Sometimes magic happens when you start something in a dramatic and grand way.  Having a mother for an artist, I have always been creating things.  But I saw that being a full-time artist is a difficult life, and thus, I entered university to study another love:  Mathematics.  A counselor told me that I had to take an elective class, which introduced me to a new found passion in photography, especially the dark room printing.  To pay for my education, I took a job in a photography laboratory.

During my eleven years in that business, I moved into restoration of images.   That work led me back to more drawing, painting, and then sculpting.  I guess one can not take the artist out of the girl.  I came to Italy in 2004 to touch a Michelangelo sculpture.  Two years later, this American came back to Florence, Italy, to study classical painting.  It was there that I became a street painter and for the first time in my life, I drew with pastels.

But when I say I started something in a dramatic and grand way, I mean…

Up until that point, I had mostly worked in monochromes:  black and white photography, umber-colored bodies on canvas, and sculptures in stone or bronze, with very little added color.  Pastels are wonderful:  bold, strong pigments and immediate impact!  The loudness of the chroma was shocking to me.  In addition, for my first time using them, I added other new variables to my work:  My paintings were large, horizontal, created while working on my knees or sitting or lying down in a street for an average of 14 hours per day (10 a.m. to midnight), and copies of famous masterpieces of art.  I worked in front of the public instead of privately in my studio.  And thus, everyone saw the process,  and my mistakes.  The whole performance part of street painting fascinated me and led to my writing a book about it, “My Life as a Street Painter in Florence, Italy.”  [It is available on Amazon or from me.]

But this bold move helped me jump into color in a way that I might not have otherwise done.  Color is still not my strong point, but it adds to the tools I have to express what I want, which is often this:  If we can see the beauty and the complex, marvelous designs in the world (especially in our bodies and minds), we will not desire to harm these wondrous things.  I have never understood the need of some people to put others down just to feel better about themselves.  It is not the way of true love.  I do not understand why those two actions would ever need to have any connection.  Everyone can shine.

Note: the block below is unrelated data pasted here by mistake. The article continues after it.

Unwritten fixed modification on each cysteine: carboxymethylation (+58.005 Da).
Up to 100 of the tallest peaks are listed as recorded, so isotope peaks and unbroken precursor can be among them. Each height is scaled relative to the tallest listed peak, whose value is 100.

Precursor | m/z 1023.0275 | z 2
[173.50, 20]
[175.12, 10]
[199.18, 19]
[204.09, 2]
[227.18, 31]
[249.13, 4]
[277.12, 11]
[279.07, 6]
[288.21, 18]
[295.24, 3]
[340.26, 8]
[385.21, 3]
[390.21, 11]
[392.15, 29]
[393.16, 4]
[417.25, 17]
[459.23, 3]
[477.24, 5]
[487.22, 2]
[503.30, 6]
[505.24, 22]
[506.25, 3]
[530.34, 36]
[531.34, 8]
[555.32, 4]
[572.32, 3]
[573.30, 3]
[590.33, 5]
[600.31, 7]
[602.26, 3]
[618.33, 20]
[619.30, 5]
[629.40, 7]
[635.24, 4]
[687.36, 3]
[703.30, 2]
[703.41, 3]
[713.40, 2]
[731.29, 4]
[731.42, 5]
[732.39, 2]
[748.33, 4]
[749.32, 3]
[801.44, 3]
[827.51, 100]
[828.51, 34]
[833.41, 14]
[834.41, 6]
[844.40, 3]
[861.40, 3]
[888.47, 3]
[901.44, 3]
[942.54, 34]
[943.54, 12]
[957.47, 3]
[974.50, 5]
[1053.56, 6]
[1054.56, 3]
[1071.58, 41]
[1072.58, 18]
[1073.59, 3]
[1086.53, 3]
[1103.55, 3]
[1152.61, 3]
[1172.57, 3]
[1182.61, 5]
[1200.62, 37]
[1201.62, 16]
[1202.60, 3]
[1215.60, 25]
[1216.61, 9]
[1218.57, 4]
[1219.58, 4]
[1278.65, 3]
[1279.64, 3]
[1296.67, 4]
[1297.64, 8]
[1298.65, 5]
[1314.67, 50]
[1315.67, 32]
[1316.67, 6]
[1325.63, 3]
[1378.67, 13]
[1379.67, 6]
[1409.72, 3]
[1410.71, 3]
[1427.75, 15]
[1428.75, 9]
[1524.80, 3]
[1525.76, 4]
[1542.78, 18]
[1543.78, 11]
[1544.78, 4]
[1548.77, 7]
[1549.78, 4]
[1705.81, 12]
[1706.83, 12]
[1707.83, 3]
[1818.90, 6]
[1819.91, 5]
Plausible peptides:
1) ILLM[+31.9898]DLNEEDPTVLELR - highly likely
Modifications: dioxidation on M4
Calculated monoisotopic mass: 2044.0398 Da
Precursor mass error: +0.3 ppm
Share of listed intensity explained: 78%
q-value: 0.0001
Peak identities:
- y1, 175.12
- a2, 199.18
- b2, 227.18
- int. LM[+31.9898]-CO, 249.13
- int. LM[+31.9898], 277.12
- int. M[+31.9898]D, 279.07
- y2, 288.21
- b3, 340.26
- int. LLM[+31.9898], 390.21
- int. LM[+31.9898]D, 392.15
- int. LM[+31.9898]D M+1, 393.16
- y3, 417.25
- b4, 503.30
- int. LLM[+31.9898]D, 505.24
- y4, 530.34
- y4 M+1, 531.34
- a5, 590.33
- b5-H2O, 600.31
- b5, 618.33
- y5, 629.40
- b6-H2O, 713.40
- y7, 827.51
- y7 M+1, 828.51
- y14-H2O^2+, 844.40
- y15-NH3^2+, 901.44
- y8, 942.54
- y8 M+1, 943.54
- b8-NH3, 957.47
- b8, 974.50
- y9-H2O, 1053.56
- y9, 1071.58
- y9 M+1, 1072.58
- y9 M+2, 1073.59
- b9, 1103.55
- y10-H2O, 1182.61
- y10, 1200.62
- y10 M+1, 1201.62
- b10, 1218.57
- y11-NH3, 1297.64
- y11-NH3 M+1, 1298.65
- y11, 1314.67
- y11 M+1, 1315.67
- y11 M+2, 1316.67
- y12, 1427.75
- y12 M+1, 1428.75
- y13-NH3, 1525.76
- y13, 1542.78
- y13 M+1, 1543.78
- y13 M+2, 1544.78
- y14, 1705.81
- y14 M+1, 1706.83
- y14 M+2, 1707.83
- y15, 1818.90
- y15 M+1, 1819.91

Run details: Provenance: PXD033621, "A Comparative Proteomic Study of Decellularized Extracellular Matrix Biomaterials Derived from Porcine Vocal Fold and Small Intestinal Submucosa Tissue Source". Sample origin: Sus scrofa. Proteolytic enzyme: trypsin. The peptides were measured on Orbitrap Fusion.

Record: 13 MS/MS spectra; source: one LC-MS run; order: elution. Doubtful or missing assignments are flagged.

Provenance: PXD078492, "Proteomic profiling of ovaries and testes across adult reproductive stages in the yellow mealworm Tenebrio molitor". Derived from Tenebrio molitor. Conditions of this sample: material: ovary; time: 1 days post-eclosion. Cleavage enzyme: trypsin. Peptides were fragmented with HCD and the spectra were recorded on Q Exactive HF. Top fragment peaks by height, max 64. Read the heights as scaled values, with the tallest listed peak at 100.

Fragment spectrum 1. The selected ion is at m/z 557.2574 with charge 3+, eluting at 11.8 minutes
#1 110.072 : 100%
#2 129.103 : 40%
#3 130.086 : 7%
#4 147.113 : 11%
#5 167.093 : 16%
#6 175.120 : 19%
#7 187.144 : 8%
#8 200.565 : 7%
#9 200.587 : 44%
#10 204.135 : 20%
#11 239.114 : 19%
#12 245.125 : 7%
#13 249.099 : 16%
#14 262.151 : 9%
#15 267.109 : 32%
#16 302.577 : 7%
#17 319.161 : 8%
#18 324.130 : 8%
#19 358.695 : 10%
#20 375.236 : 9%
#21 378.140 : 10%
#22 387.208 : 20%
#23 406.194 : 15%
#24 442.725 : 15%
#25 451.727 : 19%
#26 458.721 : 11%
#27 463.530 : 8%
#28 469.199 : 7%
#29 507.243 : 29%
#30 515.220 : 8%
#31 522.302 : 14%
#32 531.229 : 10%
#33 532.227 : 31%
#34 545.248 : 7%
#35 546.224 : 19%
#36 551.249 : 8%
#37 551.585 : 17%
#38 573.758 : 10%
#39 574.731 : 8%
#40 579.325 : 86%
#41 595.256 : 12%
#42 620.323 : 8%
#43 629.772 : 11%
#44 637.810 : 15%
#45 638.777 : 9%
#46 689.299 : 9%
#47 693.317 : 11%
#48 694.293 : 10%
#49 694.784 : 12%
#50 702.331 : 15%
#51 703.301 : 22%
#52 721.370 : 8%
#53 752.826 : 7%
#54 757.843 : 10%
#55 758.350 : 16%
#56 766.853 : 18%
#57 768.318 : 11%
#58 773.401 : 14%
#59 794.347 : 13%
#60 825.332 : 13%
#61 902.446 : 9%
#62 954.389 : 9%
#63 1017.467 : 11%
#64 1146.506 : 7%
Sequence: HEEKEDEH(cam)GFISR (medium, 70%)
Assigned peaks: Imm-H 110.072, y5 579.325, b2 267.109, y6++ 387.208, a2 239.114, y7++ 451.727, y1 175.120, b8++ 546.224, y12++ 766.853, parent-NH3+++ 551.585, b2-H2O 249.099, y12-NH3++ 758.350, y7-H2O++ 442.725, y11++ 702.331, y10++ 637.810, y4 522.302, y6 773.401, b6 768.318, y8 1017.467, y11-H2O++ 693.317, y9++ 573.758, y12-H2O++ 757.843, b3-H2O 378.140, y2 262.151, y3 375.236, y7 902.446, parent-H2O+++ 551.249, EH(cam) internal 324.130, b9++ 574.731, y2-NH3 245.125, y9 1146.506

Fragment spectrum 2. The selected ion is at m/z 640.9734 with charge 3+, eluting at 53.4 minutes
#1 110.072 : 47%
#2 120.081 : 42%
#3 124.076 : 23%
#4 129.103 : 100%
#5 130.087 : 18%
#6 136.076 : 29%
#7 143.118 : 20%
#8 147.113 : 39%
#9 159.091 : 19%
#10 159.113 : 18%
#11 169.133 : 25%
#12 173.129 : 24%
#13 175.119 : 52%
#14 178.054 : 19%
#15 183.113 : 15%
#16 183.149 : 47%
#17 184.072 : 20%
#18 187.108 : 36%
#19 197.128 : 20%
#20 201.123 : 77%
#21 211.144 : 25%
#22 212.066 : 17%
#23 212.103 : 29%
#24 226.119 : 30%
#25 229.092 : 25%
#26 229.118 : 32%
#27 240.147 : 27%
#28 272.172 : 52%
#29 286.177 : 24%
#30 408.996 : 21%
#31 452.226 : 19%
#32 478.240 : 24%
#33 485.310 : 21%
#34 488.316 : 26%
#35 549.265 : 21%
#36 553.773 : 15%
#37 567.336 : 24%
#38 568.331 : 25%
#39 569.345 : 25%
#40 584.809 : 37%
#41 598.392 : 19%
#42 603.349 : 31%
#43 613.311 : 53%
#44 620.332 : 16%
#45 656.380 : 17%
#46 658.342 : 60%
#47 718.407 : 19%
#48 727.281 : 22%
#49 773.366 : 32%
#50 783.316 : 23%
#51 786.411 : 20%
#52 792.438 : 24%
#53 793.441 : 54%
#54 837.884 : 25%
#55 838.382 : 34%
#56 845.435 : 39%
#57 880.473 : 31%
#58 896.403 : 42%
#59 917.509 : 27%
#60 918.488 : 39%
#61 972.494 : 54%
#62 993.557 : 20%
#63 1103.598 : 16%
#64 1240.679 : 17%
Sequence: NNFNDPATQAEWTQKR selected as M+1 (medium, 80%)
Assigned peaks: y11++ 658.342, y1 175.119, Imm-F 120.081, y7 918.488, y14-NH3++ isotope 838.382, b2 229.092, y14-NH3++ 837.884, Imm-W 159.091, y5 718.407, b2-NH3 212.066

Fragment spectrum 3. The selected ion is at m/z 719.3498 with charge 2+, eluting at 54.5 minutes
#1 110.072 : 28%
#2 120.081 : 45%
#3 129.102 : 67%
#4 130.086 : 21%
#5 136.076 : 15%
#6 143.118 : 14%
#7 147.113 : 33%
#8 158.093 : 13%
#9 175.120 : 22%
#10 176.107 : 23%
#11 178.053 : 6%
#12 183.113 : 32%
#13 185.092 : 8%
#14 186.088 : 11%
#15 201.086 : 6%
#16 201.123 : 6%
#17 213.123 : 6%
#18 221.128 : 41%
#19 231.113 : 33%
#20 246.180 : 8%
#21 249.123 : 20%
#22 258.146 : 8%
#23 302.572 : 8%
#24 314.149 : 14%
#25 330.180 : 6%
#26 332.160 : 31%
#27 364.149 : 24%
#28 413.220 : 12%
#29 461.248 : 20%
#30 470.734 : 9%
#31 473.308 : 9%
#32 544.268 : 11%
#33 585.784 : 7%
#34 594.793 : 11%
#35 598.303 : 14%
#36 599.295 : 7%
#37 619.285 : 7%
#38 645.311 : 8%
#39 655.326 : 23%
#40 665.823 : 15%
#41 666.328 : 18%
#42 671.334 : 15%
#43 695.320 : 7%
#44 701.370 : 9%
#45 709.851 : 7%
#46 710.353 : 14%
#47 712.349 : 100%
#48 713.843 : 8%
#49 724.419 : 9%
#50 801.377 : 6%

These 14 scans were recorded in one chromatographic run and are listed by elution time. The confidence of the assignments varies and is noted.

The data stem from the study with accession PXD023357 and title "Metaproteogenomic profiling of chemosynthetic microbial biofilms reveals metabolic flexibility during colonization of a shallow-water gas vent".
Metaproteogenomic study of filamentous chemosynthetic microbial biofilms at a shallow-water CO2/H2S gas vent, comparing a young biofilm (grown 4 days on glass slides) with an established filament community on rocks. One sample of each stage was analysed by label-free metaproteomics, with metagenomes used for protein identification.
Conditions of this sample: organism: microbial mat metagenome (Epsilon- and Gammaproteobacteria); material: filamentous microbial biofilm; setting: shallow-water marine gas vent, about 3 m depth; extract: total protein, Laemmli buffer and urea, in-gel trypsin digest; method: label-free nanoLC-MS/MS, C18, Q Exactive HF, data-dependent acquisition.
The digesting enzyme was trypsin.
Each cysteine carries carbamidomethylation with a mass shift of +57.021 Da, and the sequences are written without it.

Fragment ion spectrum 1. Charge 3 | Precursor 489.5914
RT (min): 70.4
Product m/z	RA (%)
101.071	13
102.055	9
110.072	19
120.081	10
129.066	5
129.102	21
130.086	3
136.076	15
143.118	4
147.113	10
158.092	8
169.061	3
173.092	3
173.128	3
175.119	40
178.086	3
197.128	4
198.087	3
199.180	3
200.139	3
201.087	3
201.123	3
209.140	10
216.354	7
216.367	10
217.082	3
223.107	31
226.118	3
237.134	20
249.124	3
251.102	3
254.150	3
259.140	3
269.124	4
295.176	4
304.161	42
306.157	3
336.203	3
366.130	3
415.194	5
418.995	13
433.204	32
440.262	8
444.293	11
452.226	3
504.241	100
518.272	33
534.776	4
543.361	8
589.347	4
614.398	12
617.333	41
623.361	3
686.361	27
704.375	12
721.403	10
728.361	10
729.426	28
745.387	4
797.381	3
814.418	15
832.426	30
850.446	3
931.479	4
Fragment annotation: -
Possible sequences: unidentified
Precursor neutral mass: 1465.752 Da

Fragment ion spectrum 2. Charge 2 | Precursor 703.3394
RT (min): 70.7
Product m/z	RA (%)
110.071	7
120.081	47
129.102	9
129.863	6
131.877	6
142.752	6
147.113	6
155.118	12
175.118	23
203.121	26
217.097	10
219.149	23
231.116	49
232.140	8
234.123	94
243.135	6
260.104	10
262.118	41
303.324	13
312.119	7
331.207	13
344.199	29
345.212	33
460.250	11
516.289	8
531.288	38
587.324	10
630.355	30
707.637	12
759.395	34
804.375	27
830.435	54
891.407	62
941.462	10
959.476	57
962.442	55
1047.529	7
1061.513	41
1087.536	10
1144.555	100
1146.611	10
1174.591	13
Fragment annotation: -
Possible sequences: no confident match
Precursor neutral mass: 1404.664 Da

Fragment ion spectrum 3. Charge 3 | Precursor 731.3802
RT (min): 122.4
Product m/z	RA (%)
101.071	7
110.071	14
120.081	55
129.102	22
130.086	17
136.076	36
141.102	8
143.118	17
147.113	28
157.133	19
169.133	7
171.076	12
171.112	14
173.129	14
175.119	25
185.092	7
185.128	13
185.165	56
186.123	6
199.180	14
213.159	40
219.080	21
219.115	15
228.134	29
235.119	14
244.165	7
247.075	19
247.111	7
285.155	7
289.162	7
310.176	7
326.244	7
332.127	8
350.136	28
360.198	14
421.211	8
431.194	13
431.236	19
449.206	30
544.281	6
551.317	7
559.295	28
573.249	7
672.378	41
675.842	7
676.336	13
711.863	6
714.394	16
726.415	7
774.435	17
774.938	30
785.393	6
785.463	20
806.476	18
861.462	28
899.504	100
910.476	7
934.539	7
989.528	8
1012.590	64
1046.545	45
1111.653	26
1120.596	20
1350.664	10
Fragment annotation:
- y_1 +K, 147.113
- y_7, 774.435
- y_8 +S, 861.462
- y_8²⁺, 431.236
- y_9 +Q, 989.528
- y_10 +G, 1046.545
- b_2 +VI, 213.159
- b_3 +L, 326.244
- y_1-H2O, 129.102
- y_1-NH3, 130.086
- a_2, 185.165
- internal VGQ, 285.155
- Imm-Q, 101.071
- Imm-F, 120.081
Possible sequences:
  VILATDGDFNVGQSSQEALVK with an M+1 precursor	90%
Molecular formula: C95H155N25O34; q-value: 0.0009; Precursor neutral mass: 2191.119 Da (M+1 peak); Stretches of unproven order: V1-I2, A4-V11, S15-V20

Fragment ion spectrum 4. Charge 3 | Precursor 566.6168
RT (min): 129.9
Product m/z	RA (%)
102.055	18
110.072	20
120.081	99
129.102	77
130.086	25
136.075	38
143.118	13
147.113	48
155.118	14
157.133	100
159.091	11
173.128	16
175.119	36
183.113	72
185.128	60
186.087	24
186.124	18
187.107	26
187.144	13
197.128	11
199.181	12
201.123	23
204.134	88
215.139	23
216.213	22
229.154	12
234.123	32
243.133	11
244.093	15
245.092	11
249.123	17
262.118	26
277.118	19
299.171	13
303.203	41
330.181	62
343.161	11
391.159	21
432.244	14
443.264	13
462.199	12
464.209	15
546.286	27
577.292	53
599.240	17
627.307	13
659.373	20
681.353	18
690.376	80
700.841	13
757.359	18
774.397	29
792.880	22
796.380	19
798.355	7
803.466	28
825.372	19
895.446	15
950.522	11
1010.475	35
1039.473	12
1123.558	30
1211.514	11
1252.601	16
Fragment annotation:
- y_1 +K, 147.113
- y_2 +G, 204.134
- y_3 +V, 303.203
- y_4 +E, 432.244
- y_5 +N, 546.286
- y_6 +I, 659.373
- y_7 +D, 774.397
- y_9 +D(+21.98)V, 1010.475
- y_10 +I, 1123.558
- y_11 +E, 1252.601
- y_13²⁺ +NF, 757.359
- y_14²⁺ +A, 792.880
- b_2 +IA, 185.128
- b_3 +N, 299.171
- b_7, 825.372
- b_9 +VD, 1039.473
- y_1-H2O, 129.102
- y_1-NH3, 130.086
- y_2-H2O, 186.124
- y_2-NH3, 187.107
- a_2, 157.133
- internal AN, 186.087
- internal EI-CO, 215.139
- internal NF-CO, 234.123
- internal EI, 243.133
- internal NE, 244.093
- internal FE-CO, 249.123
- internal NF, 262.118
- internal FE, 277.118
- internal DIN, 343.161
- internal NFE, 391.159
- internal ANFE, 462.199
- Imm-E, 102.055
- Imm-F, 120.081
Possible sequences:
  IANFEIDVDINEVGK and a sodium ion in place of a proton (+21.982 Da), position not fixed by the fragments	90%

My process is a very slow one.  I have many ideas.  Some evolve simply by looking at the proportions of a blank canvas and deciding where I want a diagonal line to pass.  I draw it and then leave it to work on other things or search through existing sketches to see if a figure fits the line that I want.  The idea builds as I see the spaces and think of the stories one might imagine.

Other ideas emerge quickly, based on experiences, from a dream or sometimes as a form of therapy.  I dream a lot, actually, during the day when I should be doing other things.  I find myself distracted by light, by shapes and colors in Nature or the architecture around me, constantly distracted.  The moon and clouds get a lot of my attention, as well.

As most artists are, I was taught that in order to survive, one must create a consistent body of work, get really good at it, and keep doing the same type of thing, branding, if you will.  “Only once you are famous will you be able to change your work,” I have often been told.  But is it not odd that a life deemed to be creative should stay with one look or topic for an entire lifetime?  I do not want to self-sabotage, but I do believe that I want to go in many different directions and speak of many subjects.  And do as I please.  I often hear that my work does not look as if it is done by one artist.  A colleague told me that it is difficult to know if my work was done by a man or a woman.  I do not really understand these concerns since my work does not look so varied to me. Perhaps because I believe everything is connected, that all of my different subjects and materials are part of the same path. I am learning and evolving all of the time.

In any event, I continue working on more complicated compositions and in many media, including my beloved pastels.  Thank you for allowing me to share my work with you.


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